Rounding of mixed decimals is a significant mathematical concept. This concept as presented in the paper targets students who are in the fifth grade. Students at this level ought to be clearly taught how to round off numbers involving decimals to the nearest tenth as a foundation for the concepts in the upper grades to curb any difficulties in dealing with related concepts in the future.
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Prerequisite concepts and skills learnt before the lesson
One of the required concepts and skills that students should have is the ability to round off whole numbers. The second most fundamental skill is on place value. These concepts will be heavily relied upon in teaching how to round off mixed decimals to the nearest tenth. Students who do not understand these two concepts may have difficulties in understanding this concept.
Concepts and skills in this lesson
This session will provide the idea and proficiency of rounding off decimal numbers to the nearest tenth. Activities and resources that will be used in this activity will be geared towards making it easier for the learner to grasp the concept. A systematic format will be used to ensure that learners understand the basics of the concept in a bid to proceed to its mastery.
How to teach rounding with decimals to the nearest tenth
When teaching students the concept of rounding decimals to the nearest tenth, one has to begin by ensuring that every student understands some basic concepts. The teacher has to probe the students in order to evaluate their understanding of rounding whole numbers and place values.
According to Reys (2012), understanding mathematical concepts should be reinforced through examples and practice. After affirming that they understand these basic concepts, the teacher may proceed to explain that, when one wants to round decimal numbers to the nearest tenth, he or she has to begin by rounding the number that is located immediately after the decimal.
This step is followed by an explanation that the tenths figure is the beginning number on the right hand side of the decimal. It is crucial also for the teacher to give the learners a hint that numbers after the tenths place assume the hundredth and thousandth positions consecutively.
Students are also made aware that, when solving questions on rounding with mixed decimals to the nearest tenths, they have to apply similar procedures like those of rounding whole numbers. The teacher goes on to exemplify to the students that, when the hundredths place value is, say 50 or beyond, the tenth place value will have to increase by one.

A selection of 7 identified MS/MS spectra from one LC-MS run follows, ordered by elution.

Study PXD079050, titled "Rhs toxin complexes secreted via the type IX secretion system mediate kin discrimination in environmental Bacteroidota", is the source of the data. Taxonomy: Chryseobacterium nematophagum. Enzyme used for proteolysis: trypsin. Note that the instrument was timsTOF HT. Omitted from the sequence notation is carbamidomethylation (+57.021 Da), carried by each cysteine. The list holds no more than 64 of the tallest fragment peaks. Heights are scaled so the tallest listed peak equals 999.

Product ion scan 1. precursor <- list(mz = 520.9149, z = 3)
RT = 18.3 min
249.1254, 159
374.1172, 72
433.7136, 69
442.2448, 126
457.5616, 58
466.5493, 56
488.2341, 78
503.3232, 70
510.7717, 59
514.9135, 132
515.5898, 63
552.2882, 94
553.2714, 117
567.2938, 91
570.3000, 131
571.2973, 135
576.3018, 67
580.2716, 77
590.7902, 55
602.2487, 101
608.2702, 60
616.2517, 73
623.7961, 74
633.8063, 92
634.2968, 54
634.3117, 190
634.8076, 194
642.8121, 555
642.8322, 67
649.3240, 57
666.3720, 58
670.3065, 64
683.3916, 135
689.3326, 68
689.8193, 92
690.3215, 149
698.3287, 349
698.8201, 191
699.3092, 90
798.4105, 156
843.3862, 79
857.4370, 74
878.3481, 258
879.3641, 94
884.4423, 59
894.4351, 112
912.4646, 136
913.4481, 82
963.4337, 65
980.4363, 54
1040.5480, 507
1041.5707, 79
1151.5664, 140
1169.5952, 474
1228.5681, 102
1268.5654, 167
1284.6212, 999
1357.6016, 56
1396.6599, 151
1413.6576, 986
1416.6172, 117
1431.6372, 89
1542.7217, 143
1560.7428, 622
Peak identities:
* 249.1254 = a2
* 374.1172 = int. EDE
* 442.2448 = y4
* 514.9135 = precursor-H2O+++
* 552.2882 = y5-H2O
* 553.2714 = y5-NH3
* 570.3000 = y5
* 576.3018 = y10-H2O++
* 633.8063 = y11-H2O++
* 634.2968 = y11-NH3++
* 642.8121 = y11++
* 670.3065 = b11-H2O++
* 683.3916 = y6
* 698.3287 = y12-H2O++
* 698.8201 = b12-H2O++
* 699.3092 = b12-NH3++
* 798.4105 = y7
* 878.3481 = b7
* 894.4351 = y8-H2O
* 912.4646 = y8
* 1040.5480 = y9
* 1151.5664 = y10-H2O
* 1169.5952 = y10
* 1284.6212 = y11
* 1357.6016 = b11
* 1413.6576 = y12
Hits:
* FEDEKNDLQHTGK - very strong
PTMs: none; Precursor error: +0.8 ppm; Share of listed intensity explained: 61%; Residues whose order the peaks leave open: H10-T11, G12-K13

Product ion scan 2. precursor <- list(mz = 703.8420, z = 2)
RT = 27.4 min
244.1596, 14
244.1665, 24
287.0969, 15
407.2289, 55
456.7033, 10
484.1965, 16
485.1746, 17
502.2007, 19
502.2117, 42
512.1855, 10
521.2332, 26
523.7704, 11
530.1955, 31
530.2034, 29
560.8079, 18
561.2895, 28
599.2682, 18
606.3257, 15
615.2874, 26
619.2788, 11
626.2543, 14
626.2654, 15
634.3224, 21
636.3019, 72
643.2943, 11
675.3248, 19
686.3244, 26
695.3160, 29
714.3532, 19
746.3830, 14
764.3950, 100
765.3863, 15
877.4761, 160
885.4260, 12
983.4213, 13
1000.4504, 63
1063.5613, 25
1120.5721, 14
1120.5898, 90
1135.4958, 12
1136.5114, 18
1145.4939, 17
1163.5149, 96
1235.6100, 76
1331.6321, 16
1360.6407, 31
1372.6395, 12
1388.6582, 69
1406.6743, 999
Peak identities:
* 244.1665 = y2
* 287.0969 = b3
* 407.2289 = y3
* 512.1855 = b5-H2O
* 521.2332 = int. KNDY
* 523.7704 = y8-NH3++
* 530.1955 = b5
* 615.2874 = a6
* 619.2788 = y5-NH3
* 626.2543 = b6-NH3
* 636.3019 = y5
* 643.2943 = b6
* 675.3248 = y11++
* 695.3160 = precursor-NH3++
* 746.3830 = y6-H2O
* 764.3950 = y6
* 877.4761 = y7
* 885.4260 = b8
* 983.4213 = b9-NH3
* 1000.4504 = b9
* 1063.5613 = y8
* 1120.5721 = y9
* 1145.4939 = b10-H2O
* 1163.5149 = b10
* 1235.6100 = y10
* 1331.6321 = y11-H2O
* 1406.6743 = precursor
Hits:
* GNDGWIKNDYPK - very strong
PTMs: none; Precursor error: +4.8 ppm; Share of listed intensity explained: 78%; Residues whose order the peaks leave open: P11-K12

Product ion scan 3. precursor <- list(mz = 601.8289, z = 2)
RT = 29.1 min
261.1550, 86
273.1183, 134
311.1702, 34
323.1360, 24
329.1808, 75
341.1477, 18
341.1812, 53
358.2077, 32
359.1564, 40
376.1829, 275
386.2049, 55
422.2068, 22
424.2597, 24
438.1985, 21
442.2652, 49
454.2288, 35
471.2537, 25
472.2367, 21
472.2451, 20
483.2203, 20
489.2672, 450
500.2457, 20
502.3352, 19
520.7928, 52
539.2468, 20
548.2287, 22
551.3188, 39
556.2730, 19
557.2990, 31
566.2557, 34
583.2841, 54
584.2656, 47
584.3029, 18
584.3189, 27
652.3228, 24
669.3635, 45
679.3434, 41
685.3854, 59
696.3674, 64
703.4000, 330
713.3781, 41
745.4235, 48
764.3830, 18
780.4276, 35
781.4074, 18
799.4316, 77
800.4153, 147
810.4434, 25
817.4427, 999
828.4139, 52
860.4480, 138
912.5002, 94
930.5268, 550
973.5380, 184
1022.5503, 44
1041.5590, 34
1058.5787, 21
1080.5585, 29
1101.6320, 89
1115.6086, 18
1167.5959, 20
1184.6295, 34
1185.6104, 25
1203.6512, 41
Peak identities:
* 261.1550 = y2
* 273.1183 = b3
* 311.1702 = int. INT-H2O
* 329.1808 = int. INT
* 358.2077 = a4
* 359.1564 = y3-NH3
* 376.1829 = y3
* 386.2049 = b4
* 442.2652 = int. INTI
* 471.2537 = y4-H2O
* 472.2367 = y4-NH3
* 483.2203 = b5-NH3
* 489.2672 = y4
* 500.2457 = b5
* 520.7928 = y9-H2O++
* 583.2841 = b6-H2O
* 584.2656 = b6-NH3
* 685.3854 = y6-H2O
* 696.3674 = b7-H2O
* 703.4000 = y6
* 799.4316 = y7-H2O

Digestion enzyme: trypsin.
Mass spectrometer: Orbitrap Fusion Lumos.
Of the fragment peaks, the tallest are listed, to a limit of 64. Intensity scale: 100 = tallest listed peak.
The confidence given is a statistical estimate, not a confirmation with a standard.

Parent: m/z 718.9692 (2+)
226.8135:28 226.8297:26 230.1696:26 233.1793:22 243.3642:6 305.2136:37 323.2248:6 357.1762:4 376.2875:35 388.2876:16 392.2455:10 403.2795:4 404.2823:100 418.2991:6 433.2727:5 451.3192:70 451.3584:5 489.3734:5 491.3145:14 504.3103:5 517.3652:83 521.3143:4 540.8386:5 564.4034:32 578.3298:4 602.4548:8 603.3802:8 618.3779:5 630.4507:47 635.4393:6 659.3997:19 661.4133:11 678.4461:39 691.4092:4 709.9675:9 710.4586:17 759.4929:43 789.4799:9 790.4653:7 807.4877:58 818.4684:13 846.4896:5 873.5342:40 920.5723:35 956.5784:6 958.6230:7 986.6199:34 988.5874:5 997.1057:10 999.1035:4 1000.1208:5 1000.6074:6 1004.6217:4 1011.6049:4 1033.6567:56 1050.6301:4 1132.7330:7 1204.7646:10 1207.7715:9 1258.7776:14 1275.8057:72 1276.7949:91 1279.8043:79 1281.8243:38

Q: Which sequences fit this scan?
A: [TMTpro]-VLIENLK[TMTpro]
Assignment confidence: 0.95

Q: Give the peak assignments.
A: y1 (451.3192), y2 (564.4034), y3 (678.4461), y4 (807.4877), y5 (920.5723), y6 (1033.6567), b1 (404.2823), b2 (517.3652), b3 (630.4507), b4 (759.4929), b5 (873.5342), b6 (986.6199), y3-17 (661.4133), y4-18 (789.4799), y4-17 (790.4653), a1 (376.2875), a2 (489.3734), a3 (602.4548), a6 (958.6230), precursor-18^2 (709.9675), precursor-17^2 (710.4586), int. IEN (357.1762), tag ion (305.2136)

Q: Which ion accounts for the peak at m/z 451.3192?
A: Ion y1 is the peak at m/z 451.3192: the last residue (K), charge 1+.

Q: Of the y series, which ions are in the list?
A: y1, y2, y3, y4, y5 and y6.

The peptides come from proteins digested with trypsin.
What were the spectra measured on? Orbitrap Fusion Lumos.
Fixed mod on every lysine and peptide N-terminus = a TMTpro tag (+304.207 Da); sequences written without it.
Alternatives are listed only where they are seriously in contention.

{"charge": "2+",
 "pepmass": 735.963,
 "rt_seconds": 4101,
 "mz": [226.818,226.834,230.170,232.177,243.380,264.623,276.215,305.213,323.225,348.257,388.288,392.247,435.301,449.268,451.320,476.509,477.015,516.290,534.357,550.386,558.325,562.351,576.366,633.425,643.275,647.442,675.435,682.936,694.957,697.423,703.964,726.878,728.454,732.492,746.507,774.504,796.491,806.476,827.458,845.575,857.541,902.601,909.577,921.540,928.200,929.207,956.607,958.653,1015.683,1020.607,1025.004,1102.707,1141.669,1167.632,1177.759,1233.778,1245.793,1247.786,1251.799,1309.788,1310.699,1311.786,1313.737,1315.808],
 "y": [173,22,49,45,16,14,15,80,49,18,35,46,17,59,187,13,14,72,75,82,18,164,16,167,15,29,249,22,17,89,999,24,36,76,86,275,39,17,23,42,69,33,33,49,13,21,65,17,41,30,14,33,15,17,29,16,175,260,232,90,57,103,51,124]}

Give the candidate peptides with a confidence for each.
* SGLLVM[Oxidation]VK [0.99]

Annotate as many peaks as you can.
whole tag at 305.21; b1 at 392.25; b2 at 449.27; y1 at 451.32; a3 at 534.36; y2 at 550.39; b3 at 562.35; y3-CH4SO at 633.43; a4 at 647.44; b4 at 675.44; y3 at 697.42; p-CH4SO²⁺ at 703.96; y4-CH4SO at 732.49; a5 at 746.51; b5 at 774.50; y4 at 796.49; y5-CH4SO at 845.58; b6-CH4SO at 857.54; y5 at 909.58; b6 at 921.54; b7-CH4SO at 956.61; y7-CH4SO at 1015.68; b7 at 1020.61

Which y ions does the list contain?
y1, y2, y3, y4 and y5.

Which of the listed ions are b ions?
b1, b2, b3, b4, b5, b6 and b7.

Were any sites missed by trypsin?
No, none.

Similarly, if the hundredths or thousandths place value is less than 50, the tenths figure remains unchanged. It is crucial to note that, once the rounding off has been done, all other numbers after the tenth place are dropped completely so that the only number appearing after the decimal is the tenths digit. The teacher then goes on to solve a number of examples as students move with him or her.
Students are also allowed to ask questions concerning these concepts. According to Atkinson (1966), individual’s perception of understanding of a task motivates him or her to do it without failure. Allowing students some time to ask makes the concept simpler for them.
The tutor also needs to circulate handouts that show learners how to perform the rounding operation to decimals numbers to the nearest tenth as teaching resources. Finally, the teacher offers some questions for students to solve on the same concept as a way of affirming that they have understood the concept or not.
Description of activities and tasks applied
The activities and tasks that I will use will include giving of examples like solving problems on the textbooks, short evaluation quizzes from past examination papers, and correction of procedural and conceptual errors made by students.
Conceptual and procedural errors, difficult concepts, and their remedy in rounding with mixed decimals to the nearest tenths
Learners do some common mistakes when performing the rounding off exercise. The most common one occurs when students round whole numbers on the left to the nearest tenth in place of the decimal number to the right. The other error occurs when students fail to round up.
In such incidences, students only give their answers as the tenth place value numbers as it were originally on the question. Some problems may be difficult for the students. For example, 6.61 may be erroneously rounded to 7.0 instead of 6.6 following the misconception that that the exercise is the same as when they are handling whole numbers.
Another difficulty is seen when they round 6.51 as 6.6 instead of 6.5 when one is less than 5. However, this challenge can be solved by the use of a number line to realize the place value of the number. Students should also be cautioned against changing the whole numbers.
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Atkinson, J., & Feather, N. (1966). A theory of achievement motivation. New York: Wily and sons.
Reys, R., Lindquist, M., Lambdin, D., & Smith, N. (2012). Helping children learn mathematics Hobokon, NJ: John Wiley & Sons.